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Summary: Strong Parental Disapproval of Teen Sex Equals Less STD’s

Adolescents who perceive that their parents more strongly disapprove of their having sex during adolescence are less likely to have sexually transmitted infections 6 years later.

  • In an article written in the Archives of Pediatrics & Adolescent Medicine, the results from a national longitudinal study of adolescent health were reported. According to the study, sexually transmitted infections (STIs) cause considerable personal and societal burden in the United States. Biological factors, sexual networks, sexual behaviors, partner characteristics, health care, and social context all contribute to the risk of acquiring STIs. Since influencing adolescents’ sexual behaviors has the potential to influence the long-term level of risk for STIs among young adults, the researchers of this study wanted to determine whether family, school, and individual factors associated with increased duration of virginity also protect against STIs in young adulthood. For this study, 11,594 people were examined.  Among the participants of the study, 52.8% were female, 54.2% were white, 21.3% were African American, 16.4% were Latino, 7.2% were Asian American, and 1.0% was Native American. The average age of the participants was 22 years old. The results of the study found that adolescents who perceived that their parents more strongly disapproved of their having sex during adolescence were less likely to have sexually transmitted infections 6 years later. The study showed that teens of parents who strongly disapproved of adolescent sex, had 62% less cases of STDs. Those with a higher grade point average during adolescence were also less likely to acquire STIs. However, feelings of connection to family or school, reported importance of religion, attending a parochial school, and pledges of virginity during adolescence did not predict STI status 6 years later for this particular study. Based on their findings, the researchers of this study concluded that perceived parental disapproval of sexual intercourse and higher grades in school during adolescence have protective influences on the level of risk for acquiring STIs, especially among female adolescents. Most factors associated with increased duration of virginity in adolescence do not influence the long-term direction of STI risk.1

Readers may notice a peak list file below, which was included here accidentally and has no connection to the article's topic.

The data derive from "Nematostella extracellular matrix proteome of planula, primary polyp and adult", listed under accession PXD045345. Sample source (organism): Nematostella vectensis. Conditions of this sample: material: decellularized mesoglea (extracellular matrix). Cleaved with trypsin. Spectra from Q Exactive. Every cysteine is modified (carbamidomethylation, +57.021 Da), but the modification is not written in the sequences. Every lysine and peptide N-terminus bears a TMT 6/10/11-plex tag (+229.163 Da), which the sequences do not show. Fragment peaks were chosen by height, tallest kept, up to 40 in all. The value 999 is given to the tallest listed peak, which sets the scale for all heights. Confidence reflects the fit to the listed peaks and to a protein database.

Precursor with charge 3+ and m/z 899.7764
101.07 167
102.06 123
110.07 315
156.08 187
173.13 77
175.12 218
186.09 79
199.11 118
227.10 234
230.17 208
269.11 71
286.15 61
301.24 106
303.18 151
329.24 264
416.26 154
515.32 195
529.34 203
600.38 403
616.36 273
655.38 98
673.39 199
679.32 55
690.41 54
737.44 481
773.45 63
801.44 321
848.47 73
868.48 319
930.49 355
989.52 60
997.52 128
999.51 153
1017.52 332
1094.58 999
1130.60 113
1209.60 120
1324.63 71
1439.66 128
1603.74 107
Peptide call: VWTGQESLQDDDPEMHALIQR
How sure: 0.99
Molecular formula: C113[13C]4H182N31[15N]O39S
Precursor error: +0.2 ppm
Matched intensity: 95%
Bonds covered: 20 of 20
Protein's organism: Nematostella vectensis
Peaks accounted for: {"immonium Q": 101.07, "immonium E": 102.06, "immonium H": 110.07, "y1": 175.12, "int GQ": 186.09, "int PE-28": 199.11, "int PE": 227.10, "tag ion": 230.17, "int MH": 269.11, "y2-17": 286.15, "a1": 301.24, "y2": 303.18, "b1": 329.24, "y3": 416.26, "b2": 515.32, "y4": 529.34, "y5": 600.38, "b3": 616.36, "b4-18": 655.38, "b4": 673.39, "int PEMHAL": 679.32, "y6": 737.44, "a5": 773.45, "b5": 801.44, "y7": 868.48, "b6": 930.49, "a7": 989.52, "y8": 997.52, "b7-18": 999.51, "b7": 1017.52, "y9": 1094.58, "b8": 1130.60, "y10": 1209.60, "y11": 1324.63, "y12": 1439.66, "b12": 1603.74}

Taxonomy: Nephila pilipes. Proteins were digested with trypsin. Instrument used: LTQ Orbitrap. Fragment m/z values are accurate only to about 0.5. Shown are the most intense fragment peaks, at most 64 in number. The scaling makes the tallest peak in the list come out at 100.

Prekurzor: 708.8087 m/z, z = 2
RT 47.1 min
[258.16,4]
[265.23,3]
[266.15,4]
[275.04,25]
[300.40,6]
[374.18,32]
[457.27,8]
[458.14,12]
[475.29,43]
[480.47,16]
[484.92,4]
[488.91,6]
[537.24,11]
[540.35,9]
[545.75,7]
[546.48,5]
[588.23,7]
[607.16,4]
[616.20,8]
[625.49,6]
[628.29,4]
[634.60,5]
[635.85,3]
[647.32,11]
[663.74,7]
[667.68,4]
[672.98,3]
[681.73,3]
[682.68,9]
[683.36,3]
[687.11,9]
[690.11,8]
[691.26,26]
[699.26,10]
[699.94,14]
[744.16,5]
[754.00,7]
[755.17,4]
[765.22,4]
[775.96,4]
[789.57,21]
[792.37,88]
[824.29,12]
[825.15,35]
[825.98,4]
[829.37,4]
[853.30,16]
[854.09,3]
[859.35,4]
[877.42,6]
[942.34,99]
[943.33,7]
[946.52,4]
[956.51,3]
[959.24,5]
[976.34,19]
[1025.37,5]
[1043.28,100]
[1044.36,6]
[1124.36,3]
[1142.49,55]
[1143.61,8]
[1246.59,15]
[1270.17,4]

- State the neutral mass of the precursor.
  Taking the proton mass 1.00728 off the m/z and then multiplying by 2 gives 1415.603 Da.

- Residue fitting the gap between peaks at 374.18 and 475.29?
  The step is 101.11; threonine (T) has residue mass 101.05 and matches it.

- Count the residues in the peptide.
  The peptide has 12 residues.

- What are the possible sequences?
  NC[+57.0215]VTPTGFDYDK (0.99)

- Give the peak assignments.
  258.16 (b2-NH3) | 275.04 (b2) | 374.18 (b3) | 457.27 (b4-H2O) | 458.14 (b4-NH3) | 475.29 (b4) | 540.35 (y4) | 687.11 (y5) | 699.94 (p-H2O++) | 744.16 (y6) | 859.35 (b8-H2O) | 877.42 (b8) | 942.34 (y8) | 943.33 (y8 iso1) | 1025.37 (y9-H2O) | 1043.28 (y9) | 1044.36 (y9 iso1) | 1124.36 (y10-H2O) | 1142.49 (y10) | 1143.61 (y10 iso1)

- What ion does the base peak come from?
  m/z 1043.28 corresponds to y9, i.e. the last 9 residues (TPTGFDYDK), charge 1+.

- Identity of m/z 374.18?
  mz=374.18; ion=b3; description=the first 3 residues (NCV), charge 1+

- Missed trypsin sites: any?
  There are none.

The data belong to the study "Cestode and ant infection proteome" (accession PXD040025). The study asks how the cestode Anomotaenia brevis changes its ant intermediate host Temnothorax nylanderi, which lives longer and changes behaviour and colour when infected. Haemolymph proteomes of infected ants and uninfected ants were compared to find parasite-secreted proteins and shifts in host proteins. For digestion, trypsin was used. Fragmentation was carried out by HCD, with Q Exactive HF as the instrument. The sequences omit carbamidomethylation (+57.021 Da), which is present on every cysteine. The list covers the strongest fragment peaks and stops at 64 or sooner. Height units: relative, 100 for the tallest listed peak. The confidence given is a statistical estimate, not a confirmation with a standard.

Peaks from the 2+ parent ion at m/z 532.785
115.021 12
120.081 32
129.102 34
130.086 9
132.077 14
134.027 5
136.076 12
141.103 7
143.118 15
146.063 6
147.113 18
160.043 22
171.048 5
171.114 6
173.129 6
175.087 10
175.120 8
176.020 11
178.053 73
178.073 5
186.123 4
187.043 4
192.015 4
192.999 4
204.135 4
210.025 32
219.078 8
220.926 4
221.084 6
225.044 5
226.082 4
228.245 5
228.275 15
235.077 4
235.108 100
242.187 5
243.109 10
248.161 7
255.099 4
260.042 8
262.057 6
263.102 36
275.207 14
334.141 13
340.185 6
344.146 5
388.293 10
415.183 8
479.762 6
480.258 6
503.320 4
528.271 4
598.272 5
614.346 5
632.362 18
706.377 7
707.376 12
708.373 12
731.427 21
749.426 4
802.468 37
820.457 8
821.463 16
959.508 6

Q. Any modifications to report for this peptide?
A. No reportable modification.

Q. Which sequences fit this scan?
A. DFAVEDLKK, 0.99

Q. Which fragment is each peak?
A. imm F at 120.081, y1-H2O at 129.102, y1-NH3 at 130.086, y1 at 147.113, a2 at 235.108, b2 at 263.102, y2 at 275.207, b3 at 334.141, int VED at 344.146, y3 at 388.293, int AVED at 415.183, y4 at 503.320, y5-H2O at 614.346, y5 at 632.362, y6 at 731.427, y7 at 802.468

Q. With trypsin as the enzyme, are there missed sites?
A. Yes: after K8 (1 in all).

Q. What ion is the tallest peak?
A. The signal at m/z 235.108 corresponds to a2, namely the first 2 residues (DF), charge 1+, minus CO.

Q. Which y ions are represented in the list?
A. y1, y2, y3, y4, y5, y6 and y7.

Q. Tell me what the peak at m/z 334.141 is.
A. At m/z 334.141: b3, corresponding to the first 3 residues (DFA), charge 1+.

1Predicting Adolescents’ Longitudinal Risk for Sexually Transmitted Infection, Archives of Pediatrics & Adolescent Medicine, Vol. 159, July 2005, pp. 657-664.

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